Vanderbilt Bowling – The Vanderbilt Hustler

It’s a quarter past twelve on the first day of the fall break, and the Vanderbilt bowling team is rolling into its third hour of practice.

Freshman Paige Peters nails the last pin of a spare in the middle. As she walks back to the group, she gets a high-five from Amelia Kiefer, who calmly walks to the track and knocks off her second consecutive strike. The entire team applauds as Kiefer turns to the monitors on the back wall to check her stats. This is reasonabletypical of a practice game: almost every frame is a strike or a spare. The team is just that good.

In fact, Vanderbilt is so good that it ranks number 4 in the country in number one National Tenpin Coaches Association poll of the year. However, if you were to talk to the players or the coaches, you would think that this team still has a long way to go.

“I always think something can be done better, something can be done better,” head coach John Williamson said of his mentality. “If we think we’re going to be pretty good in October, we’re not going to be as good in April.”

Last April, the Commodores season ended on a disappointing note. After winning the Southland Bowling League conference tournament, the team lost to eventual national champion Nebraska in the quarterfinals of the National Collegiate Bowling Championship. In the past four seasons, Vanderbilt has even won or knocked out the national championship by the team that did.

That is also the expectation for this year.

“Winning a national championship. That’s our goal every year,” said junior Mabel Cummins. “I haven’t won a national championship and I want to do that at Vanderbilt before my time as a student athlete is up.”

Cummins, who? last year was the Southland Bowling League Tournament MVP and a second-team All-American, is the most decorated player on a roster brimming with talent. Thanks to the return of college graduate Samantha Gainor, Vanderbilt’s roster is made up of 11 players, spread almost perfectly across each grade. And thanks to the group’s top talent, everyone has the potential to play a part this season.

“This feels like the most talented roster we’ve had from one to eleven in the sense that we really have no idea what our line-up will be next week,” associate head coach Josie Barnes said during practice.

This depth of roster is reflected in the fact that the Commodores have not one, but two players returning from last year’s All-Southland First Team, featuring the aforementioned tournament MVP Cummins and senior Angelica Anthony. Even freshman Paige Peters, Kaylee Hitt and Kailee Channel, all three of whom are already well acquainted with the bright lights of the national league, will be competing for game time starting October 22.

It doesn’t matter who the Commodores play in their first tournament, the expectation will be the same.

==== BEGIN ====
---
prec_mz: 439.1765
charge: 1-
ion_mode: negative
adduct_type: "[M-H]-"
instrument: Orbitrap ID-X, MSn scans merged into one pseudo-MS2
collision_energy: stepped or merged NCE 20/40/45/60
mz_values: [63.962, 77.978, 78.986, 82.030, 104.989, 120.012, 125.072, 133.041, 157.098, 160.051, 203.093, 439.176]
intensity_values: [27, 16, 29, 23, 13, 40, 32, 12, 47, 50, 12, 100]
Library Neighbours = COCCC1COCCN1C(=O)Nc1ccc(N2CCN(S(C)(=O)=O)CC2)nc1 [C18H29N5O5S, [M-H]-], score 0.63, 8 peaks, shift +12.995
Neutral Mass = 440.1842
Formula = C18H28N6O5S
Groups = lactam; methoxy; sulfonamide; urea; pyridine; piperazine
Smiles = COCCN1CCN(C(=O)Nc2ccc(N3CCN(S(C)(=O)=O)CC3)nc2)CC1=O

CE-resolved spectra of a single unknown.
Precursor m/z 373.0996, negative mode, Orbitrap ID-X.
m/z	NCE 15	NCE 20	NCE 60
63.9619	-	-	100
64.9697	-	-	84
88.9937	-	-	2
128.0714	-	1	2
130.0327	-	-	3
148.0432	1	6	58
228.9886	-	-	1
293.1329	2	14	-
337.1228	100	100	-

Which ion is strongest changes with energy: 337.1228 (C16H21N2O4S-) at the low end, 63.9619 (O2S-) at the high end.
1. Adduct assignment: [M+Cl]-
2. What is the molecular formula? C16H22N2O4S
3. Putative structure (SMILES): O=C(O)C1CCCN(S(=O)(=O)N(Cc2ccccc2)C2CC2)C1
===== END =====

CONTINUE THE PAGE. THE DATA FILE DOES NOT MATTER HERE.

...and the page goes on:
“We go to every tournament with the expectation that we will compete for a championship,” Williamson said. “The Tulane tournament next weekend is not the national championship, but we’re going into it to compete for a championship as if it were the national championship.”

Vanderbilt will definitely have to do his thing at the season opening Colonial Lanes Classic in New Orleans, Louisiana, October 22-24. The competition will be hosted by No. 16 Tulane and will feature Southland League foe No. 9 Louisiana Tech, which will no doubt be looking forward to a rematch of last year’s Southland Championship game.

This will be the second Tulane-hosted tournament for Gainor, who made the decision to join the team for another year while pursuing a graduate degree in marketing. While a place on this particular all-tournament team eluded her as a junior, Gainor’s impressive resume of two NTCA All-American teams, a first-team All-Southland and seven other all-tournament teams means the longest-serving player in Vanderbilt bowling history will be. have a solid shot at helping her team to victory in October.

The following weekend, the Commodores head to Farmingdale, New York, where they’ll have the chance to defeat the No. 7 Youngstown State. This tournament is of particular interest to one Vanderbilt bowler in particular – sophomore Amanda Naujokas, who grew up near Farmingdale on Long Island. She is also quite optimistic about the Commodores’ chances this year.

“I have a feeling this season is going to get a lot better because we didn’t really get along outside of training last season” [due to COVID-19 restrictions]’ said Naujokas. “I feel like we’re a lot closer this year.”

Those close ties are key to building a team’s chemistry, which is recognized as particularly important by the Vanderbilt engineering staff.

“The group’s chemistry is in some ways more important than the group’s talent,” Williamson said.

While the Commodores don’t lack talent, neither will their competition. Vanderbilt will have its first tournament alongside No. 3 Arkansas State – hands down the biggest obstacle for the Commodore to repeat as Southland League champions – November 12-14 in the Stephen F. Austin Ladyjack Classic. During the Kenosha, Wisconsin, tournament, the Commodores may also encounter an explosion from their own past – No. 1 Nebraska. In the event that this happens, Vanderbilt’s team has been instructed to just play their game.

“I hope to try and compete against ourselves,” Williamson said. “We have no control over what the other team does. There is no defense. If they make crazy scores and we don’t make crazy scores, we can’t do anything.”